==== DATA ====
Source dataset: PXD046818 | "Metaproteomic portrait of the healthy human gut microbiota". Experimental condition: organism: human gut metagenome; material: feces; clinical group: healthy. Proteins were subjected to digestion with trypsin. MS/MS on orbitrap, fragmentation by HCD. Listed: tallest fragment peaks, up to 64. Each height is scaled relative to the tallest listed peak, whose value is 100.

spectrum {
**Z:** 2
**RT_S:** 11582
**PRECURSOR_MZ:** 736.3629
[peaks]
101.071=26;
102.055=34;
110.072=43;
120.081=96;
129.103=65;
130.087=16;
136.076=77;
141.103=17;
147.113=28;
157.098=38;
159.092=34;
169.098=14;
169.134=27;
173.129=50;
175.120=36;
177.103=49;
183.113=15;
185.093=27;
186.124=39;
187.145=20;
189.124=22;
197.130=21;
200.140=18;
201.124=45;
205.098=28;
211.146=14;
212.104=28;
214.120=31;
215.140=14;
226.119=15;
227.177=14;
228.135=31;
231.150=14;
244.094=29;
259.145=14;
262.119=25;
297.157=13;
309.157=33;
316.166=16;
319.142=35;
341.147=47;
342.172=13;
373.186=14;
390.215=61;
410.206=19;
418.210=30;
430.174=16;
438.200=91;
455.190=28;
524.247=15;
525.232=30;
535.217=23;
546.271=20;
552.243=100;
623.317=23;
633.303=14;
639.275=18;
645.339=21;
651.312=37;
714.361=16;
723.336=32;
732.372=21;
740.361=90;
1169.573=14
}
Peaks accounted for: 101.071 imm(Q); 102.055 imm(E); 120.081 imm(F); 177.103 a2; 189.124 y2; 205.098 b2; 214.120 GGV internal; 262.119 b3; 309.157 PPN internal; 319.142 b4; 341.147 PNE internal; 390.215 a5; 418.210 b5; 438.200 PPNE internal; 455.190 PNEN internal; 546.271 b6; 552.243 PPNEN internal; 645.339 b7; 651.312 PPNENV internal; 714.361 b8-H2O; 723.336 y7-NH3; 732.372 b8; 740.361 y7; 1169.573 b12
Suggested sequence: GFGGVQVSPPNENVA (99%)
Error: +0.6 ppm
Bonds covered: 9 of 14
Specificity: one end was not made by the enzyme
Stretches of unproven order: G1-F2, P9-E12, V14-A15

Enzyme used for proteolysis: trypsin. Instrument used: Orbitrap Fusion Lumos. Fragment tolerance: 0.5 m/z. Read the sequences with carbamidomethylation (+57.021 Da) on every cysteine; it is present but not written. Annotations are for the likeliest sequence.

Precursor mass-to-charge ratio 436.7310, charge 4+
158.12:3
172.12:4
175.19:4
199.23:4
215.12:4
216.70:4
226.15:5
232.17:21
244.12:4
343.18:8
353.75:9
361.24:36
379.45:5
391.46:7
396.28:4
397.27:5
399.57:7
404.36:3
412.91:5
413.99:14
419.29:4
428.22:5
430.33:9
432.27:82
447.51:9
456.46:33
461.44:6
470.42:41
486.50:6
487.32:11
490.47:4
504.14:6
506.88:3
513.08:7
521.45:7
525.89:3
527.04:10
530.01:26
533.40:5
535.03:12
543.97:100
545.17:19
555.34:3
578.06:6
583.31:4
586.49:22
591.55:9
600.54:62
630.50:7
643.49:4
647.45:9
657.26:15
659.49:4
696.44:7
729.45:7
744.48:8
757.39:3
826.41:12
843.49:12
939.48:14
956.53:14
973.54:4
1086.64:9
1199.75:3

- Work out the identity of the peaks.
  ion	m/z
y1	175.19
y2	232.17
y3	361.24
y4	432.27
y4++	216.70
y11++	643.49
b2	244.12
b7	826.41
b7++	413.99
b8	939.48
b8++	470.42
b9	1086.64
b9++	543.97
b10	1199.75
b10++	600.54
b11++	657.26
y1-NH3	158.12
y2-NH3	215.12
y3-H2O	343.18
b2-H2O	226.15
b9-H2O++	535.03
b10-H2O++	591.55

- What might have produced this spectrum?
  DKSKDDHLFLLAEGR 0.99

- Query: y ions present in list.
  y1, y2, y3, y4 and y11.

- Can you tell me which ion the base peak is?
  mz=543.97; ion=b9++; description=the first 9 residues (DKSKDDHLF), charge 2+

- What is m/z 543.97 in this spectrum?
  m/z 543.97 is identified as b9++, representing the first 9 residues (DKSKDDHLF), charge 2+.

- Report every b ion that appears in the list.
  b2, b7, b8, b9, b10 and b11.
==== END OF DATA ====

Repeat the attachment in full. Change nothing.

Source dataset: PXD046818 | "Metaproteomic portrait of the healthy human gut microbiota". Experimental condition: organism: human gut metagenome; material: feces; clinical group: healthy. Proteins were subjected to digestion with trypsin. MS/MS on orbitrap, fragmentation by HCD. Listed: tallest fragment peaks, up to 64. Each height is scaled relative to the tallest listed peak, whose value is 100.

spectrum {
**Z:** 2
**RT_S:** 11582
**PRECURSOR_MZ:** 736.3629
[peaks]
101.071=26;
102.055=34;
110.072=43;
120.081=96;
129.103=65;
130.087=16;
136.076=77;
141.103=17;
147.113=28;
157.098=38;
159.092=34;
169.098=14;
169.134=27;
173.129=50;
175.120=36;
177.103=49;
183.113=15;
185.093=27;
186.124=39;
187.145=20;
189.124=22;
197.130=21;
200.140=18;
201.124=45;
205.098=28;
211.146=14;
212.104=28;
214.120=31;
215.140=14;
226.119=15;
227.177=14;
228.135=31;
231.150=14;
244.094=29;
259.145=14;
262.119=25;
297.157=13;
309.157=33;
316.166=16;
319.142=35;
341.147=47;
342.172=13;
373.186=14;
390.215=61;
410.206=19;
418.210=30;
430.174=16;
438.200=91;
455.190=28;
524.247=15;
525.232=30;
535.217=23;
546.271=20;
552.243=100;
623.317=23;
633.303=14;
639.275=18;
645.339=21;
651.312=37;
714.361=16;
723.336=32;
732.372=21;
740.361=90;
1169.573=14
}
Peaks accounted for: 101.071 imm(Q); 102.055 imm(E); 120.081 imm(F); 177.103 a2; 189.124 y2; 205.098 b2; 214.120 GGV internal; 262.119 b3; 309.157 PPN internal; 319.142 b4; 341.147 PNE internal; 390.215 a5; 418.210 b5; 438.200 PPNE internal; 455.190 PNEN internal; 546.271 b6; 552.243 PPNEN internal; 645.339 b7; 651.312 PPNENV internal; 714.361 b8-H2O; 723.336 y7-NH3; 732.372 b8; 740.361 y7; 1169.573 b12
Suggested sequence: GFGGVQVSPPNENVA (99%)
Error: +0.6 ppm
Bonds covered: 9 of 14
Specificity: one end was not made by the enzyme
Stretches of unproven order: G1-F2, P9-E12, V14-A15

Enzyme used for proteolysis: trypsin. Instrument used: Orbitrap Fusion Lumos. Fragment tolerance: 0.5 m/z. Read the sequences with carbamidomethylation (+57.021 Da) on every cysteine; it is present but not written. Annotations are for the likeliest sequence.

Precursor mass-to-charge ratio 436.7310, charge 4+
158.12:3
172.12:4
175.19:4
199.23:4
215.12:4
216.70:4
226.15:5
232.17:21
244.12:4
343.18:8
353.75:9
361.24:36
379.45:5
391.46:7
396.28:4
397.27:5
399.57:7
404.36:3
412.91:5
413.99:14
419.29:4
428.22:5
430.33:9
432.27:82
447.51:9
456.46:33
461.44:6
470.42:41
486.50:6
487.32:11
490.47:4
504.14:6
506.88:3
513.08:7
521.45:7
525.89:3
527.04:10
530.01:26
533.40:5
535.03:12
543.97:100
545.17:19
555.34:3
578.06:6
583.31:4
586.49:22
591.55:9
600.54:62
630.50:7
643.49:4
647.45:9
657.26:15
659.49:4
696.44:7
729.45:7
744.48:8
757.39:3
826.41:12
843.49:12
939.48:14
956.53:14
973.54:4
1086.64:9
1199.75:3

- Work out the identity of the peaks.
  ion	m/z
y1	175.19
y2	232.17
y3	361.24
y4	432.27
y4++	216.70
y11++	643.49
b2	244.12
b7	826.41
b7++	413.99
b8	939.48
b8++	470.42
b9	1086.64
b9++	543.97
b10	1199.75
b10++	600.54
b11++	657.26
y1-NH3	158.12
y2-NH3	215.12
y3-H2O	343.18
b2-H2O	226.15
b9-H2O++	535.03
b10-H2O++	591.55

- What might have produced this spectrum?
  DKSKDDHLFLLAEGR 0.99

- Query: y ions present in list.
  y1, y2, y3, y4 and y11.

- Can you tell me which ion the base peak is?
  mz=543.97; ion=b9++; description=the first 9 residues (DKSKDDHLF), charge 2+

- What is m/z 543.97 in this spectrum?
  m/z 543.97 is identified as b9++, representing the first 9 residues (DKSKDDHLF), charge 2+.

- Report every b ion that appears in the list.
  b2, b7, b8, b9, b10 and b11.